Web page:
April 5, 2021 6:59 AM ET (Dow Jones)Barrick Gold CEO Mark Bristow says the company will be smart about any acquisitions and that its quarterly dividend of 9 cents a share is "sustainable" even if gold prices, now at $1,729 an ounce, decline to $1,200.
In an interview with Barron's, Bristow said that Toronto-based Barrick (ticker: GOLD), which shares leadership of the gold industry with Denver-based Newmont (NEM), has "the industry's best assets, strongest balance sheet with no net debt, and the best people."
Barrick shares are down 10% this year to around $20 as gold prices have fallen 9% and now carry a 1.8% yield. The stock has lagged behind that of Newmont in the past year. Barron's this weekend identified Barrick as a stock pick.
A South African geologist and big-game hunter, Bristow is the highest-profile figure in the gold mining industry.
He made his reputation at Randgold Resources, a South African gold producer, that he headed for more than 20 years. Bristow generated strong shareholder returns before merging Randgold with the larger Barrick in January 2019 and becoming CEO.
Bristow says Barrick is well-positioned, with a solid balance sheet and ample free cash flow from its gold business, as well as a smaller and lucrative copper business that is contributing about 20% of earnings given the strength in the copper market.
There are about 13 top-tier gold mines in the world with projected annual production of 500,000 ounces for 10 years and below-industry average costs, he notes. Barrick owns or has interests in six of them, including three in Nevada, two in Africa, and one in the Dominican Republic. No other gold miner has a better portfolio, he says. Total global gold production is around 100 million ounces annually.
Barrick projects annual gold production of between 4.5 million and five million ounces during the current decade.
"Gold is an investment to hold in these times of unknowns and copper is rapidly becoming the most strategic metal in the world" thanks to electrification trends, he says.
The CEO contends that the gold industry "still needs to consolidate" and says that Barrick will also consider making acquisitions in copper.
"What we will pursue are world-class copper assets in countries where we have a competitive advantage over other copper producers," Bristow says. He has experience navigating often difficult politics involving host countries in Africa, where Randgold operated.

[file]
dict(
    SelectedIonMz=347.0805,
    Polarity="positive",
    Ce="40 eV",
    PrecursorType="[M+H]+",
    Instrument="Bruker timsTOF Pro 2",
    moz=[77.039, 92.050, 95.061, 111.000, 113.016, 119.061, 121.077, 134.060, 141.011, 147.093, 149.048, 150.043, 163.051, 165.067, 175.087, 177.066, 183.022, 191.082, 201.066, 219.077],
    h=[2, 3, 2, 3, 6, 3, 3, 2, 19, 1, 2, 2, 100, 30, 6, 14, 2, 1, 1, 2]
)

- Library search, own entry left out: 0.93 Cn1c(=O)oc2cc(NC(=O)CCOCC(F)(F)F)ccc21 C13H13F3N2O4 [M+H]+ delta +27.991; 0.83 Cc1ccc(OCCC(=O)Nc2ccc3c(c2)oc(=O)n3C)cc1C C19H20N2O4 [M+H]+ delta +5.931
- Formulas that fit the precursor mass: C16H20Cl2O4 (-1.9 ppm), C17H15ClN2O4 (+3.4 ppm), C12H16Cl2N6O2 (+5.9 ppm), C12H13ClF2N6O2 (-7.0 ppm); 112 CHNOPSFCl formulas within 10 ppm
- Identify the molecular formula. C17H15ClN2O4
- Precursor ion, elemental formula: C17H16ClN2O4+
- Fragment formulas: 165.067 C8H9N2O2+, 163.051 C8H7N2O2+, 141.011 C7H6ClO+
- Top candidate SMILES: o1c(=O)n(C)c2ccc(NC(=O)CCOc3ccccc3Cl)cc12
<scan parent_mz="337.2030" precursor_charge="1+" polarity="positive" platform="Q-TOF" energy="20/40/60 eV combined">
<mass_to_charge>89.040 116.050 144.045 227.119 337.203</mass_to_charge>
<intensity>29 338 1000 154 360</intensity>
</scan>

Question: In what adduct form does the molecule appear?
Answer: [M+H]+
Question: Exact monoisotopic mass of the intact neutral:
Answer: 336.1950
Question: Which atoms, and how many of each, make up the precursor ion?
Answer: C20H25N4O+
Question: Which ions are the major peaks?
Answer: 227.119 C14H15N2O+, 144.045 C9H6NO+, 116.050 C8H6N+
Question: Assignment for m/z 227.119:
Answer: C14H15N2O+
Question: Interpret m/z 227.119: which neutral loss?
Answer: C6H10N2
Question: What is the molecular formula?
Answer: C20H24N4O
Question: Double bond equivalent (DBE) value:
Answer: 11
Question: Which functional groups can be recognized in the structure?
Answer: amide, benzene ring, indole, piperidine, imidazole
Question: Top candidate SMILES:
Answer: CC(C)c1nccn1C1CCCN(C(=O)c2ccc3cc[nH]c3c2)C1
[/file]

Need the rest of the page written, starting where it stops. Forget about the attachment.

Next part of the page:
To those worried that Barrick will overpay for a deal or make an ill-considered purchase, Bristow says: "We have a management team that is proven. Look at our merger and acquisition history and we haven't screwed up once, I'm talking about me and my team" he says, ticking off deals at Randgold, the Barrick merger and Newmont joint venture. "We have always delivered. I act like an owner because I am a big owner," he says, noting he holds over five million shares.
Newmont has bested Barrick in the past year in part because of a higher dividend of about 3.6% after Newmont linked its payout to gold prices.
Barrick, he says, is being more conservative now than Newmont on its dividend, noting that its quarterly payout of 9 cents a share is "sustainable" even if gold falls to $1,200 an ounce. He also cites a special dividend of 42 cents a share that Barrick plans to pay out this year from the proceeds of asset sales last year.
Bristow says Barrick is "absolutely committed to delivering a more structured policy when we start seeing the full length of the runway," he says, referring to the direction of the global economy.
Bristow says the company is investing in its Nevada mines, and plans to do so in the Dominican Republic, to extend their reserve lives and that overall capital spending should moderate within five years.
Bristow also says that Barrick is the most diverse major mining company in the world, a reflection of Randgold's African roots. He emphasized the importance of identifying and developing local talent where Barrick operates.
"I believe you build a world-class company with in-country expertise," Bristow says. "The concept of dragging expatriates around the world demonizes the industry. We are exploiting national assets and have a responsibility to our host countries as much as to our owners because the countries own the assets that we mine."